3 reasons why Volkswagen shares are a 'buy'

Volkswagen: 'A big story, big brand, big mistake'?
Volkswagen: 'A big story, big brand, big mistake'?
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Volkswagen issues apology: Is that enough?
Volkswagen's stock is 'dead money': Petrides
Volkswagen's stock is 'dead money': Petrides
'We screwed up': Volkswagen's US chief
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Its stock may have crumbled 18 percent Monday and nearly 20 percent on Tuesday, but some analysts aren't fretting over the future of Volkswagen.

In fact, some market watchers are still rather bullish on the German car giant in spite of the emissions scandal that is threatening the entire industry.

CNBC highlights the good feeling around the German firm as it tackles an investigation that is spreading across the globe.

It's not a bank

VW scandal: $7.3B profit warning but damage could hit Germany

Tom Elliott, international investment strategist at DeVere Group, told CNBC Tuesday that it's not likely that Volkswagen will be subjected to an "orgy" of political and media pressure, adding he'd be "sorely tempted" to buy the stock at this price.

"If the net widens, and other companies come in, I suspect the pressure on each individual...would be less. Cars do not excite the same amount of anger as banks do," he said.

It's cheap

A trader at the stock exchange in Frankfurt, Germany, Monday June 29, 2015.
Getty Images

It currently has a price-to-earnings ratio of 5.7, which is an important metric used by equity analysts to gauge how expensive a stock is. The current average for the German DAX is 14.75.

"Despite near term concerns we remain positive on VW as it is one of very few OEMs (original equipment manufacturers) whose earnings are meaningfully below potential," UBS analyst Philippe Houchois, said in a note Tuesday.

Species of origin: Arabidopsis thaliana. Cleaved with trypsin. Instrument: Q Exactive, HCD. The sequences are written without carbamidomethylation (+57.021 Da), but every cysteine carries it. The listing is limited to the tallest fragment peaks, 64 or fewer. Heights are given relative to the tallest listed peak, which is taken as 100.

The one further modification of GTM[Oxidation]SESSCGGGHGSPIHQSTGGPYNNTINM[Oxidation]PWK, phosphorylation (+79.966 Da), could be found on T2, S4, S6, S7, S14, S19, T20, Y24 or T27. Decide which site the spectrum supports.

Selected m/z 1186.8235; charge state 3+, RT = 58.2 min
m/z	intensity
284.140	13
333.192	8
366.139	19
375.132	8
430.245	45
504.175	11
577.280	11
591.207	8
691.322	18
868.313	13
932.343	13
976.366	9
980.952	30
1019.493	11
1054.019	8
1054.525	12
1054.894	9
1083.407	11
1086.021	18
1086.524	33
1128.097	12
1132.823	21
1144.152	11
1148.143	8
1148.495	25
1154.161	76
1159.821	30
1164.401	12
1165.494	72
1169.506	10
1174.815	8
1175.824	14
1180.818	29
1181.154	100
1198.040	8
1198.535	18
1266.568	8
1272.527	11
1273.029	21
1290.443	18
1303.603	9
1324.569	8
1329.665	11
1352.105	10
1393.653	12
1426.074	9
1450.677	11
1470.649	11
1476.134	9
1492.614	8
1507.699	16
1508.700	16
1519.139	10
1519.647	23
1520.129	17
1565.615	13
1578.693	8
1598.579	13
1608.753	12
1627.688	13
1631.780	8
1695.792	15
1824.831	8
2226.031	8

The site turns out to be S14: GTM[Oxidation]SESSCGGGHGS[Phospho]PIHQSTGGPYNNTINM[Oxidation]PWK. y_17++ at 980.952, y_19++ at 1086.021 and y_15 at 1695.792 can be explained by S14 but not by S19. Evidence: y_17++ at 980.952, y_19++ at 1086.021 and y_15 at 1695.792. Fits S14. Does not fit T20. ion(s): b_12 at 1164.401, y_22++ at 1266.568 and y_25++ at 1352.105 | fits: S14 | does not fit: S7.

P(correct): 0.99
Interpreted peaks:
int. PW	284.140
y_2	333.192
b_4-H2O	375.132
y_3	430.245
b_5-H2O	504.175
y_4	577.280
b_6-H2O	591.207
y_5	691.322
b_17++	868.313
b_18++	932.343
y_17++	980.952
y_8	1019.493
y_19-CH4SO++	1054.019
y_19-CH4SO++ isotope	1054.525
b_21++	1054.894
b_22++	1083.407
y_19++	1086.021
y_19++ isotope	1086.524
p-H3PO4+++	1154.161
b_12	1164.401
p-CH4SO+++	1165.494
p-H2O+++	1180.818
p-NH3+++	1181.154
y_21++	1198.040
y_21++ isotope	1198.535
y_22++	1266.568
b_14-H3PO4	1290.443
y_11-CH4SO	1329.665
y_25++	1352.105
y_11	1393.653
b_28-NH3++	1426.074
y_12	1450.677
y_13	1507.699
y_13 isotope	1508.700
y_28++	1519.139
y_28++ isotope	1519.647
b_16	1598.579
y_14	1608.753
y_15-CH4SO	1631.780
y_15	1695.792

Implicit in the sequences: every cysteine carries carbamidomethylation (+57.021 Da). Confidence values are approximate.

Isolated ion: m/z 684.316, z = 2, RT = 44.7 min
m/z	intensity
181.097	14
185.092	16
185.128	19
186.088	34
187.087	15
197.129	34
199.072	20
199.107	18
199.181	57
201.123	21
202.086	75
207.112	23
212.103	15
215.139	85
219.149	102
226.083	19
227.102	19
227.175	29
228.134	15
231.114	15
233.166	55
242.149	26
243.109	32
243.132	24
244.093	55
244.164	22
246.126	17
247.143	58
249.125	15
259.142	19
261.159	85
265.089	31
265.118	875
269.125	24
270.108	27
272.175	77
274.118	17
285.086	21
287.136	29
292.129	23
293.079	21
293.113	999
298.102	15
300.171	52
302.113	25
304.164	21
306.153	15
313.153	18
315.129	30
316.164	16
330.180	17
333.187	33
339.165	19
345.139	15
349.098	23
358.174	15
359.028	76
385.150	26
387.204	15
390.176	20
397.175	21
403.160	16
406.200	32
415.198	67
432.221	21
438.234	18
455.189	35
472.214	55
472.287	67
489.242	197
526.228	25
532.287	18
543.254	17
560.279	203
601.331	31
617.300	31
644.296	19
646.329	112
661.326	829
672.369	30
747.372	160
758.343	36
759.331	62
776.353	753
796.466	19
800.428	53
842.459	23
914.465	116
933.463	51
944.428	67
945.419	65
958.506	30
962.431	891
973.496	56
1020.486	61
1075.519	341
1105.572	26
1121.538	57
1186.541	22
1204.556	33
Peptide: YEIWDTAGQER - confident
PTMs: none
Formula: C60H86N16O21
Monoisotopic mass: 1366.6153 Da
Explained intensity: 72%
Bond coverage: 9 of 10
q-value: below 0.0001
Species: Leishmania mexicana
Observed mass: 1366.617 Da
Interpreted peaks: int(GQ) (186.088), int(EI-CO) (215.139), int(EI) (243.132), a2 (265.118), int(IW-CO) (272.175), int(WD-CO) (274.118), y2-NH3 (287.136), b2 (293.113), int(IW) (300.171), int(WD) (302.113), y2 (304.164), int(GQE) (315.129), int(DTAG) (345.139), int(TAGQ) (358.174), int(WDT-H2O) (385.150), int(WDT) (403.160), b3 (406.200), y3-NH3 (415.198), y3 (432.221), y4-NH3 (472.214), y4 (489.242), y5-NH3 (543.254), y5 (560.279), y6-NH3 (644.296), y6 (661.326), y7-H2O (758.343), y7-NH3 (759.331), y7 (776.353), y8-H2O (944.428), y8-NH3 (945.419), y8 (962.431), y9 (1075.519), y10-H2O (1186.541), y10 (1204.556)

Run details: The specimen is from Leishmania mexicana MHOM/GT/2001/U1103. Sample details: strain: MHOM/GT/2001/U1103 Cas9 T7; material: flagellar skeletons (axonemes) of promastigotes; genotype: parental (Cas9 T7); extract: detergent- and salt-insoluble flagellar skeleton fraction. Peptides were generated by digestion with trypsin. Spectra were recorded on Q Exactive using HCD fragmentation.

The Swiss bank has a "buy" rating on the stock but has downgraded its target price to 290 euros ($322.50). It closed Tuesday at 106 euros.

Its lack of exposure

It might have admitted fixing diesel vehicle emissions tests but it's less exposed to the technology than its peers.

JPMorgan auto analyst Jose Asumendi calculated Tuesday that globally VW had 25 percent of engines exposed to diesel technology. BMW and Daimler have 35 percent and 45 percent, he added, with Peugeot having 40 percent.

...but buyer beware

A Volkswagen Passat is offered for sale at a dealership on Sept. 18, 2015, in Chicago. The Environmental Protection Agency has accused Volkswagen of installing software on nearly 500,000 diesel cars in the U.S. to evade federal emission regulations.
VW scandal could keep it from reaching No. 1

Before its profit warning on Tuesday morning, the stock still had five "strong buy" recommendations from analysts and eight "buy" recommendations. However, a series of downgrades meant this was significantly down from the recommendations a month ago.

Deutsche Bank's Tim Rokossa confirmed in a note Tuesday that the stock would react "materially negatively" on recent newsflow.

"It looks to put up another very challenging case on VW's shoulders in an already rough time of significant change and falling demand in major regions," he said.